DAVID GATTEN FILM SCREENING AND DISCUSSION
N.C. State University
Caldwell Hall G107, 2221 Hillsborough St.
Fri., Feb. 15, 5-7:30 p.m.
This is the true story of how the ocean made a movie.
To be more precise, filmmaker David Gatten collaborated on a movie with the Atlantic Ocean, where the Edisto River empties its freshwater into the ocean’s salt along the South Carolina coast. Gatten put unexposed 16mm film stock into a crab trap, tied the ends of a 50-foot rope to the trap and his ankle, and dropped it into the water.
“The ocean made the movie,” Gatten says. “The exposure, the processing, the chemistry, the physical interaction—everything—was entirely the ocean. I didn’t do anything other than decide how long it should be in the water, at high tide, ebb tide, low tide. And how much film I was going to put in. The ocean and crabs decided how much film I was going to get back. They did the editing. They did the sound. I was the producer.”
Gatten made three such films in 1998, returning to the South Carolina coast in 2007 to make three more. This more recent set, along with five other 16-mm films from his acclaimed career, will be screened in a mini-retrospective on Friday evening at N.C. State.
It’s a rare chance to see the work of one of the country’s foremost experimental filmmakers with Gatten at the projector’s controls. In his omnipresent overalls, he’ll introduce the films, something he doesn’t often get to do but considers an integral part of the screening. Neither dramatic nor scripted nor off-the-cuff, he nonetheless sets the films up with a precise, evocative monologue before bringing the screen to life an exact beat after he stops talking. A screening is a performance, to his mind.
Self-consciousness is exhausting. It’s such a drain to have to maintain one’s personality or to display a situationally appropriate persona as one moves from place to place over the course of a day. This is why we cherish those private places where we can let our guard down and especially those rare public places in which we feel comfortable enough to do so. Iris Gottlieb’s earnest pen-and-ink drawings of everyday objects, currently on view at Durham’s Carrack Modern Art Gallery through Feb. 9, provide just such an art experience.
Gottlieb’s hand possesses a couple of Edward Gorey’s digits next to a pair of fingers from a scientific draftsman. One of the three notebooks on display (which you’re thankfully allowed to flip through) contains page after page of carefully labeled protozoa. Gottlieb’s work could just as easily be found on pages of a biology textbook as in a gallery.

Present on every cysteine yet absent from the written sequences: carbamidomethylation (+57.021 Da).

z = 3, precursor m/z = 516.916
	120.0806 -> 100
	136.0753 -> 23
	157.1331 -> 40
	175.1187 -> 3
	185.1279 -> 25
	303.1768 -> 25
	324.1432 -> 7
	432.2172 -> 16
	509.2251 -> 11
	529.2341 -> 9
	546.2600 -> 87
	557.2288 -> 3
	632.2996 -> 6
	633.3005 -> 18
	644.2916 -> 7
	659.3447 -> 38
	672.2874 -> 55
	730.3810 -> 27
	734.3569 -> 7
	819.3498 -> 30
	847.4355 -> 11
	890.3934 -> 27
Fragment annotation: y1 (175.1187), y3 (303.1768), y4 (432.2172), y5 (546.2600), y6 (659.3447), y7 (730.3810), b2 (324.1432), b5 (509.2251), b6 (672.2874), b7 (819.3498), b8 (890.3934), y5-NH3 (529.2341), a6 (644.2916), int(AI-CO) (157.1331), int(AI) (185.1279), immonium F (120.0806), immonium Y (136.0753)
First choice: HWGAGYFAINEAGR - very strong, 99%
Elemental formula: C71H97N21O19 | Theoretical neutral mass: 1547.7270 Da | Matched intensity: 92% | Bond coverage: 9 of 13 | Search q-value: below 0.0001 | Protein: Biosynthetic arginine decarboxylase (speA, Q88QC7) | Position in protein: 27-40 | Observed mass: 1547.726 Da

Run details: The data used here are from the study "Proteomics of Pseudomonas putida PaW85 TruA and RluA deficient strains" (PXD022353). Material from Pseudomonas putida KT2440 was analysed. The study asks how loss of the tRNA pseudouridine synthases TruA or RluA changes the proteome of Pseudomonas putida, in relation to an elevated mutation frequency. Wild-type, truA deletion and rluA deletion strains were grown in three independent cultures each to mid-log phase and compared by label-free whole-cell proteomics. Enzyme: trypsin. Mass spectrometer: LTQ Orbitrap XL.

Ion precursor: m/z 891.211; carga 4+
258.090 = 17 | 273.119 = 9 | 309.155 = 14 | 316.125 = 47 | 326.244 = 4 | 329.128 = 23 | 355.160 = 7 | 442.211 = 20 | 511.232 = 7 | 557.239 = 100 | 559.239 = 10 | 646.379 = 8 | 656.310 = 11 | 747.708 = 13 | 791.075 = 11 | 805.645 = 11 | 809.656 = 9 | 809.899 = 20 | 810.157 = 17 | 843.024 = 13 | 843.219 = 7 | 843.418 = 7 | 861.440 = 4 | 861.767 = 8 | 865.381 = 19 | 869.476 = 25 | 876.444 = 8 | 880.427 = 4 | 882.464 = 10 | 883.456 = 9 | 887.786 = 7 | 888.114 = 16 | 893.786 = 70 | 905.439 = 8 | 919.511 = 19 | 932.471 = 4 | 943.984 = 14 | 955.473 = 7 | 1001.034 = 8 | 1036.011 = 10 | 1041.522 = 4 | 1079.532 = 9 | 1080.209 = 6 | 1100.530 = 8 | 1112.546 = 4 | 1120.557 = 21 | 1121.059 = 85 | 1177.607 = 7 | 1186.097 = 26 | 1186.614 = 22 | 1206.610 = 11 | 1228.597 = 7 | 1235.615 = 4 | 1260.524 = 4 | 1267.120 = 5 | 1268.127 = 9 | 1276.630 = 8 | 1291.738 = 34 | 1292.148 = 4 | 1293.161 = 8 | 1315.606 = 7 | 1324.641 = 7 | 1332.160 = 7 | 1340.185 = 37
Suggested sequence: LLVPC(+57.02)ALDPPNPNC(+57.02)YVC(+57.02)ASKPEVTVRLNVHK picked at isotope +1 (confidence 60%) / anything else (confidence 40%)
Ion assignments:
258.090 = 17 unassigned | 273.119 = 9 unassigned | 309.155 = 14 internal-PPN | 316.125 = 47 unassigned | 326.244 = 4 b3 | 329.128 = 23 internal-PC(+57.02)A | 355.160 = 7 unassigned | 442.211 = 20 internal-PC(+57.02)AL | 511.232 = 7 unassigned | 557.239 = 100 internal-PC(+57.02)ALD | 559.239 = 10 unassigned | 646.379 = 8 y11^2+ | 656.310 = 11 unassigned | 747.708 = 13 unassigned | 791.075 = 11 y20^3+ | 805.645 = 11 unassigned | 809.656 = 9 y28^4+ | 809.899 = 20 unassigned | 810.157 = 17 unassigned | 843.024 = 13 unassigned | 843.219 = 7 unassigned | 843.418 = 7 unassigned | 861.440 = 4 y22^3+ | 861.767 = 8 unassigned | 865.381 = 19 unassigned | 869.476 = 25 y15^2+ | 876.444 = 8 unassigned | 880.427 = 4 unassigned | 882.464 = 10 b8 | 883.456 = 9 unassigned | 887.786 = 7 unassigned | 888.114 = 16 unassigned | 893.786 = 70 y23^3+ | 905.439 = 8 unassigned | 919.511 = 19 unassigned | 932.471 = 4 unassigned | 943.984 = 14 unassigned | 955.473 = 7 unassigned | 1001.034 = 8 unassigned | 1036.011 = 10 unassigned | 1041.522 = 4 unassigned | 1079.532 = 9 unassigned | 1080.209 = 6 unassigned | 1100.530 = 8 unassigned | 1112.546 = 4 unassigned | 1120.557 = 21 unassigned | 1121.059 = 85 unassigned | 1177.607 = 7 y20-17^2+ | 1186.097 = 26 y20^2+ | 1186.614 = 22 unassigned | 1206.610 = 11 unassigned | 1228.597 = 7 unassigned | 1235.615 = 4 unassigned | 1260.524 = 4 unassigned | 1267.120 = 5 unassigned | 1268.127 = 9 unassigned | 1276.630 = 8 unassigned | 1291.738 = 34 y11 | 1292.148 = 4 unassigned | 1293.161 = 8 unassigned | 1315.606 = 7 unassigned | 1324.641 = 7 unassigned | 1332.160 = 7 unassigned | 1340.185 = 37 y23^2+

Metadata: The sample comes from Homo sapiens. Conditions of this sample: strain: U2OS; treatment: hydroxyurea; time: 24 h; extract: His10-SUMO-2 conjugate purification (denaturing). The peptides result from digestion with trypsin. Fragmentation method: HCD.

And there’s sleight of hand, too. Textbooks aren’t allowed to have Gottlieb’s sense of humor, which lacks even the slightest shade of Gorey’s gothic darkness. Even in “Windowsill Death,” a drawing of an expired fly on its back, tragedy is absent.
When it comes to good art, sometimes late is better than never. In August of last year I wrote about Volume I of Project 35, Independent Curators International (ICI)’s collection of new video works, 35 artists chosen by 35 curators from all over the globe, housed in a small dark room at the North Carolina Museum of Art in Raleigh. The series offers the chance to witness the great equalizing medium of video and its myriad expressive possibilities as taken up by a spectrum of artists from around the world, all within the confines of a single venue. Last Saturday, I returned to the small dark room at the NCMA just in time to catch the end of Volume II, which closes on Jan. 13. I came away invigorated but challenged, with the distinct sense that I’d been exposed to an array of new modalities of expression.
Daniela Paes Leäs is a Portuguese artist who lives and works in Amsterdam. Her video, "The Freedom to Question" (2008) is a meditation on the politics of hospitality in the relationship between sponsor and sponsored in the arts. It centers on Igor Dobricic, a programming administrator for the European Cultural Foundation and Dutch artist Jeanne van Heeswijk who swapped offices every Wednesday for six months in 2007.
With the exception of a very brief glimpse of them at the start of the piece, the video’s protagonists are represented solely by their words, scrolling texts of their email correspondence. The piece includes occasional voiceover narration by Dobricic and van Heeswijk and by Canadian performer Tabitha Kane, who serves as a surrogate for Leäs, musing on her role as witness/observer. Leäs’s first-person commentaries blur the boundaries between artist and camera (“I” and “eye”) as it wanders through empty sterile office interiors past desks piled high with boxes and papers, gliding over books imprinted with salient words such as “gift,” “guide,” and “dialogues.”
The scrolling texts make it difficult to process the heady terms that are tossed back and forth by the two arts professionals. Phrases such as “Positive disposition of a negative condition (difference)” are challenging enough to parse in the relative stasis of the printed page or computer screen. Trying to manage them as they scroll past, often competing with voiceovers and other soundtrack elements, is close to impossible. The cumulative experience of "The Freedom to Question" becomes by necessity a kind of sonic/ visual abstraction, seeding our psyches with shards of word clusters and concepts that might subtly get us thinking about the dynamics between funder and funded in the arts.